Relics Misses Opportunities in Far-Future Look at Our Modern World

Everyone loves a good apocalypse story — the Rapture, a zombifying plague, a planet of highly intelligent and pissed-off apes.

Relics, a new experimental work presented at the Guthrie's Dowling Studio, takes us to a post-apocalyptic society 300 years in the future, on the anniversary of "The Great Wipe," which, we are told, annihilated our society and destroyed all records of its existence. Here, a museum exhibit is about to open, packed with artifacts from long-lost 2014.

This is a progressive production: The audience travels through the exhibit, visiting several chambers along the way to the finale, where the sacred rites of this lost society are on display. Think of it as a haunted house, but instead of scares there is a mystery: What has happened to our 2014 way of life, and what kind of world do our descendants inhabit?

See also: Relics Offers Futuristic Look at the Present [jump]

Creators Sarah Agnew, Nick Golfis, and Chantal Pavageaux have put a lot of thought into the setting and the details of the exhibit, but the occasionally clever commentary on our society is not enough to make up for the long periods of down time — particularly in a piece that lasts less than an hour.

Much of Relics' humor derives from the anarchologists' inability to understand what the typical artifacts of middle-class suburban life mean. They imbue everyday items with great significance: A cat-obsessed teenage girl's bedroom becomes a holy shrine to a feline religion loaded with sacred words like "yolo" and "omg." A Bowflex is really a torture device (this one might be on point).

But there is only so much comedy and insight that can be mined from displays full of bottle caps and detritus. Wandering these few exhibit rooms grows dull. The audience is taken from the lobby (where you can snack on 300-year-old Twinkies as you wait) through the various rooms in groups of 20. It takes time for these groups to get from place to place, and there aren't enough distractions in any one room to keep audience members from getting, well, bored.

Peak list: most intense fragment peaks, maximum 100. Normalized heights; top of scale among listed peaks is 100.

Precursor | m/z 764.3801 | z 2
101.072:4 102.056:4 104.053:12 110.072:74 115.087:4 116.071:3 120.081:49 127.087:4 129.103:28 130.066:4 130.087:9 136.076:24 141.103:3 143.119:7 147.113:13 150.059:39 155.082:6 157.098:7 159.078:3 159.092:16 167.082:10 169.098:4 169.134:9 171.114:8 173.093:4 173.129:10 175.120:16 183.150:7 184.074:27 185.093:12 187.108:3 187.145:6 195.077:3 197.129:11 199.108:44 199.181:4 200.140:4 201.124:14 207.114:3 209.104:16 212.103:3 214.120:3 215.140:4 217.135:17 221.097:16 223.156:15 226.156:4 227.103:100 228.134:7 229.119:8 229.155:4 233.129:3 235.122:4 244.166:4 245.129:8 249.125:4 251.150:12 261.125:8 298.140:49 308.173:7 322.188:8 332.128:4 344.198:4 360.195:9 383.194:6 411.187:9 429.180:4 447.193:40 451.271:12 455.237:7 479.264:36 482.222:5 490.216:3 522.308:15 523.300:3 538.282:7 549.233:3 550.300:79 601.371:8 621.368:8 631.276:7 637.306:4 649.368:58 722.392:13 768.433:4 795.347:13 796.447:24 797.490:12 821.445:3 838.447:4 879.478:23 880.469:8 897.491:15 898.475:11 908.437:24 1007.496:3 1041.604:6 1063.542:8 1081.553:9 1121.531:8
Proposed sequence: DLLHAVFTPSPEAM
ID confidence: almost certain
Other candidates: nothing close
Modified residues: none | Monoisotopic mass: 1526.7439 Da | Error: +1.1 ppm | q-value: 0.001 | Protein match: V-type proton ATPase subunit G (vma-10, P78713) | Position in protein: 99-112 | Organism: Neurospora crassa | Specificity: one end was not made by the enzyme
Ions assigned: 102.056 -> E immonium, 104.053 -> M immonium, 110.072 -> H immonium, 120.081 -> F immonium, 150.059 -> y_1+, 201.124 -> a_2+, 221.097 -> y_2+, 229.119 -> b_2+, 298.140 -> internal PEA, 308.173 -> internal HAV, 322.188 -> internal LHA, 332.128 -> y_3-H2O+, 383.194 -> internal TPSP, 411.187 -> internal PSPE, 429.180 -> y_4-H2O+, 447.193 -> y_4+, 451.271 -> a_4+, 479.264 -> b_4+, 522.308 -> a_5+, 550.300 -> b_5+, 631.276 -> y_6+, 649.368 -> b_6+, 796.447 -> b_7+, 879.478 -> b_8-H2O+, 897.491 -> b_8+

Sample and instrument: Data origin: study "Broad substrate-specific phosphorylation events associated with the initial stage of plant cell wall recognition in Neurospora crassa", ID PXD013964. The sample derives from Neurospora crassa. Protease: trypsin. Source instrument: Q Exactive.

That's especially true at the end of the production, when much of the audience has to wait in the final room for some time until everyone arrives and the real program can begin. Finally, we get to the heart of Relics — a presentation of different ceremonies, such as mating rituals involving fanny packs and battles where the warriors go out wearing cat-pattern pajamas and wielding garden tools.

But it's too late, and over far too quickly. There's a subplot about rival factions in the 2314 society that finally comes to a head in the show's final minutes. That, in turn, gets interrupted by the arrival of a new great disaster heading directly for the exhibit.

And then, when the chaos reaches its apex, the show is over.

As the cast flees from the space, the audience is encouraged to follow. There are plenty of options at this point — we could be split again into small groups and taken to other parts of the Guthrie's nine-floor building to gather more clues about this strange future world — but instead the audience is sent into the elevators, disgorged onto the fifth and fourth floors and sent out into the night. Fairly anticlimactic for the apocalypse.


Relics Friday through November 23 7:30 p.m. Tuesdays through Saturdays; 7 p.m. Sundays. Additional 9 p.m. performances scheduled for multiple evenings. Guthrie Theater 818 S. 2nd St., Minneapolis $22-$30 For tickets and more information, call 612.377.2224 or visit onlinea>.